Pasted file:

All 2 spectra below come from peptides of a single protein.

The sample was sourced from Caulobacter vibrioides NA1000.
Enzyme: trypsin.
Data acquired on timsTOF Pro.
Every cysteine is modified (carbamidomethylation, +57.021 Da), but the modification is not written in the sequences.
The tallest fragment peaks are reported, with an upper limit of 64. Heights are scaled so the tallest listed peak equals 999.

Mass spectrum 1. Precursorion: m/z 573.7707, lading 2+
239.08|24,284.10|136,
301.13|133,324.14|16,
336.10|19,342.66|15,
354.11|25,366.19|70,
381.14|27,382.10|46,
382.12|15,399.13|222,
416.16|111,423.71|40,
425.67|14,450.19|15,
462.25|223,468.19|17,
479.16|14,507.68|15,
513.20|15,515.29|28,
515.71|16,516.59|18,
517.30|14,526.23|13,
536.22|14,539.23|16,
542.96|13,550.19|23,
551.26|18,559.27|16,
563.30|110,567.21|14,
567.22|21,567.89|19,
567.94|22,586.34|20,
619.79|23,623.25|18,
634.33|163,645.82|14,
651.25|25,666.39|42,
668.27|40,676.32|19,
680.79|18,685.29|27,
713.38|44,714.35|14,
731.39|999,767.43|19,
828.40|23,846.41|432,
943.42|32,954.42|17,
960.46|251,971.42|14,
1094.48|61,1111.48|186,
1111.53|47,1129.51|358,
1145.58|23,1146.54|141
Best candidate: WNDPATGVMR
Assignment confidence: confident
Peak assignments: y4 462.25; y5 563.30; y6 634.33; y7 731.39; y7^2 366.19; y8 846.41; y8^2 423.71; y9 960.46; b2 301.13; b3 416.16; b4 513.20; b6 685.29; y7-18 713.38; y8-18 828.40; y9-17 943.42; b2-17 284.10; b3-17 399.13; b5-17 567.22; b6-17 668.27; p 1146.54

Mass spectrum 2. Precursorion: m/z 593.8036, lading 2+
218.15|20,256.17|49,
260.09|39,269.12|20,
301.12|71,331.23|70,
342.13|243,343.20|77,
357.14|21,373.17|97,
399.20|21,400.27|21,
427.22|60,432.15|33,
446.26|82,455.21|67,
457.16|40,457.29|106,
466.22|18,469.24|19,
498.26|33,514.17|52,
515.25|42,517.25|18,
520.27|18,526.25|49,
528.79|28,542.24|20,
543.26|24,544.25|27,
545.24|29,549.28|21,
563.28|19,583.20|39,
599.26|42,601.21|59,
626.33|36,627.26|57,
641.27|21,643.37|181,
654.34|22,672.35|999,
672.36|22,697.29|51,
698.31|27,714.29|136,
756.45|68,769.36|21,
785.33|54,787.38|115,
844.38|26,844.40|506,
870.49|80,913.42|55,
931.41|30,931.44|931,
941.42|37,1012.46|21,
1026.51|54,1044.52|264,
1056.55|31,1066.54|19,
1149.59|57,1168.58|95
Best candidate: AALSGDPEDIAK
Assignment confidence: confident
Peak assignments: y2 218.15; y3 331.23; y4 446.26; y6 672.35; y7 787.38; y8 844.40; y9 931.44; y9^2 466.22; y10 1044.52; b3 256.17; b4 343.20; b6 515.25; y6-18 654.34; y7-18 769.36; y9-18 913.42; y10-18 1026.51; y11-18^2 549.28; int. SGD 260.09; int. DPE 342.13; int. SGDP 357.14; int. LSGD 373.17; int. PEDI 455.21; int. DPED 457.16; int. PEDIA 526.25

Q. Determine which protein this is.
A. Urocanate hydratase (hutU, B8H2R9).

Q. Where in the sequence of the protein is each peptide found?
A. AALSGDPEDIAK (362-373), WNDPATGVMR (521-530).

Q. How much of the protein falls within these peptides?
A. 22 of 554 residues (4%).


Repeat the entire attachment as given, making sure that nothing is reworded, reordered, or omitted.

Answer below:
All 2 spectra below come from peptides of a single protein.

The sample was sourced from Caulobacter vibrioides NA1000.
Enzyme: trypsin.
Data acquired on timsTOF Pro.
Every cysteine is modified (carbamidomethylation, +57.021 Da), but the modification is not written in the sequences.
The tallest fragment peaks are reported, with an upper limit of 64. Heights are scaled so the tallest listed peak equals 999.

Mass spectrum 1. Precursorion: m/z 573.7707, lading 2+
239.08|24,284.10|136,
301.13|133,324.14|16,
336.10|19,342.66|15,
354.11|25,366.19|70,
381.14|27,382.10|46,
382.12|15,399.13|222,
416.16|111,423.71|40,
425.67|14,450.19|15,
462.25|223,468.19|17,
479.16|14,507.68|15,
513.20|15,515.29|28,
515.71|16,516.59|18,
517.30|14,526.23|13,
536.22|14,539.23|16,
542.96|13,550.19|23,
551.26|18,559.27|16,
563.30|110,567.21|14,
567.22|21,567.89|19,
567.94|22,586.34|20,
619.79|23,623.25|18,
634.33|163,645.82|14,
651.25|25,666.39|42,
668.27|40,676.32|19,
680.79|18,685.29|27,
713.38|44,714.35|14,
731.39|999,767.43|19,
828.40|23,846.41|432,
943.42|32,954.42|17,
960.46|251,971.42|14,
1094.48|61,1111.48|186,
1111.53|47,1129.51|358,
1145.58|23,1146.54|141
Best candidate: WNDPATGVMR
Assignment confidence: confident
Peak assignments: y4 462.25; y5 563.30; y6 634.33; y7 731.39; y7^2 366.19; y8 846.41; y8^2 423.71; y9 960.46; b2 301.13; b3 416.16; b4 513.20; b6 685.29; y7-18 713.38; y8-18 828.40; y9-17 943.42; b2-17 284.10; b3-17 399.13; b5-17 567.22; b6-17 668.27; p 1146.54

Mass spectrum 2. Precursorion: m/z 593.8036, lading 2+
218.15|20,256.17|49,
260.09|39,269.12|20,
301.12|71,331.23|70,
342.13|243,343.20|77,
357.14|21,373.17|97,
399.20|21,400.27|21,
427.22|60,432.15|33,
446.26|82,455.21|67,
457.16|40,457.29|106,
466.22|18,469.24|19,
498.26|33,514.17|52,
515.25|42,517.25|18,
520.27|18,526.25|49,
528.79|28,542.24|20,
543.26|24,544.25|27,
545.24|29,549.28|21,
563.28|19,583.20|39,
599.26|42,601.21|59,
626.33|36,627.26|57,
641.27|21,643.37|181,
654.34|22,672.35|999,
672.36|22,697.29|51,
698.31|27,714.29|136,
756.45|68,769.36|21,
785.33|54,787.38|115,
844.38|26,844.40|506,
870.49|80,913.42|55,
931.41|30,931.44|931,
941.42|37,1012.46|21,
1026.51|54,1044.52|264,
1056.55|31,1066.54|19,
1149.59|57,1168.58|95
Best candidate: AALSGDPEDIAK
Assignment confidence: confident
Peak assignments: y2 218.15; y3 331.23; y4 446.26; y6 672.35; y7 787.38; y8 844.40; y9 931.44; y9^2 466.22; y10 1044.52; b3 256.17; b4 343.20; b6 515.25; y6-18 654.34; y7-18 769.36; y9-18 913.42; y10-18 1026.51; y11-18^2 549.28; int. SGD 260.09; int. DPE 342.13; int. SGDP 357.14; int. LSGD 373.17; int. PEDI 455.21; int. DPED 457.16; int. PEDIA 526.25

Q. Determine which protein this is.
A. Urocanate hydratase (hutU, B8H2R9).

Q. Where in the sequence of the protein is each peptide found?
A. AALSGDPEDIAK (362-373), WNDPATGVMR (521-530).

Q. How much of the protein falls within these peptides?
A. 22 of 554 residues (4%).